Dave Simpson: Don't Look Now But No One's Watching The News

Columnist Dave Simpson writes, "More and more, people I know are cutting cords and simply turning off the news..."

Dave Simpson

May 01, 20234 min read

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(Cowboy State Daily Staff)

The tectonic plates of how we get our news are shifting. Fast.

And once again I've been left in the dust, a day late, a dollar short, a Luddite (guys in England who fought the Industrial Revolution, and, well, you know how that worked out).

When I look around my small group of family and friends, I'm shocked that I'm the only one left who turns on the news first thing in the morning, checks in throughout the day, and finishes up with the evening opinion shows.

This makes me an oddball, a weird duck, the skunk at the garden party. As a rare newsroom conservative for many years, I'm used to being strange. (I can count the conservative journalists  I worked with on one hand.) One time, when I mentioned a feature I saw on Public Television to a liberal coworker, he looked at me with pity and said, “I read books.” (I do, too. Honest.)

All summer I spend five days a week at my cabin (no TV, no internet), then two days at home. At home, when I turn on the TV news, my wife tells me, “I haven't had the news on once while you were gone.”

(Well, pin a rose.)

A newspaper reader for years, she now gets what she needs to know on her computer and phone, and often knows things before I do. She was on me like a duck on a June bug to cancel our local newspaper, which we did last year. And now, when she seizes custody of the remote control, she switches to her favorite veterinary show. And sooner or later, Dr. Pol slips on a shoulder-length plastic glove and is up to his biceps in the south end of a cow. Try watching that over lunch at the kitchen table.

I understand the frustrations of television. If I've seen the pillow guy talking to that couple through their medicine cabinet once, I've seen it 200 times. My concept of Hell is the pillow guy yelling endlessly about pillows, sheets and “Giza cotton.”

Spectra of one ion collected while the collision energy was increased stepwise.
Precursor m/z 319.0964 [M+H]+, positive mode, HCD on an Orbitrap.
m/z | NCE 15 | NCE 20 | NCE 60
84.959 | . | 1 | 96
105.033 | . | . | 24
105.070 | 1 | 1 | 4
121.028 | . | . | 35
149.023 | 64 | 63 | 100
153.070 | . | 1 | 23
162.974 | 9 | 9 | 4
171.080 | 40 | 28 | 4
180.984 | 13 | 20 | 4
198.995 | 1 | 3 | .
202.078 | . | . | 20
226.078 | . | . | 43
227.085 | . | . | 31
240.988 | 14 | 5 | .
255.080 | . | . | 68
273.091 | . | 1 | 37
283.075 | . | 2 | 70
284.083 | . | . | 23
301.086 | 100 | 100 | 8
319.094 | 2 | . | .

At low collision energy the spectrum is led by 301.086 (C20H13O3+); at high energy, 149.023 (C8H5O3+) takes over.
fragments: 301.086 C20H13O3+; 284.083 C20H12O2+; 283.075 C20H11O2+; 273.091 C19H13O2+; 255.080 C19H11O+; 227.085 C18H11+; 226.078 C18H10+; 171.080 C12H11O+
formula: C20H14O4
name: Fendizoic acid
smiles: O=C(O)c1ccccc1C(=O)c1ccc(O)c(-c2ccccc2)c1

Everyone is talking as fast as they can on television these days, and many times they're all talking at once. And the irritating ads are louder than the shows.

My oldest friend – we met 54 years ago on an eighth floor hallway at Orr Hall -  patiently informed me last summer that if I brought up anything I heard on the news, he wouldn't know anything about it, because he doesn't listen to the news anymore. (There's a conversation stopper.) He's a brilliant guy, but he's sick to death of the constant drumbeat of breathless, repetitive “alerts” and  “breaking news.” He has a dim view of most reporters, not believing a word they say.

This guy was once in the news biz, but these days he says he learns more scanning personal stories on YouTube than anything he could glean from mainstream media.

Does he subscribe to the local paper we both once worked for? Of course not.

We have a retired editor friend who no longer takes the paper he once edited, and only subscribes to the on-line version of the “Wall Street Journal.” When the three of us get together, we drink Pabst and shake our heads at what has become of the news business.

And then there's my daughter - busy as hell keeping up with a two and a four-year-old - who tries to limit the family screen time as much as possible. But she made an exception for Tucker Carlson's show on Fox in the evening.

 “That's it!” she texted last week when Carlson was fired with no explanation. “I've had it with television news,” she wrote, adding that the reporters make every story as over the top as possible to attract viewers and gin up controversy.

So I remain the hopeless Luddite, who still checks out the news on TV, and tends to leave it on much of the day, in case some big newsworthy event “breaks.”

I can't help it. The news biz put food on our table for 50 years.

Old habits die hard, this one probably the hardest of all.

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Dave Simpson

Political, Wyoming Life Columnist

Dave has written a weekly column about a wide variety of topics for 39 years, winning top columnist awards in Wyoming, Colorado, Illinois and Nebraska.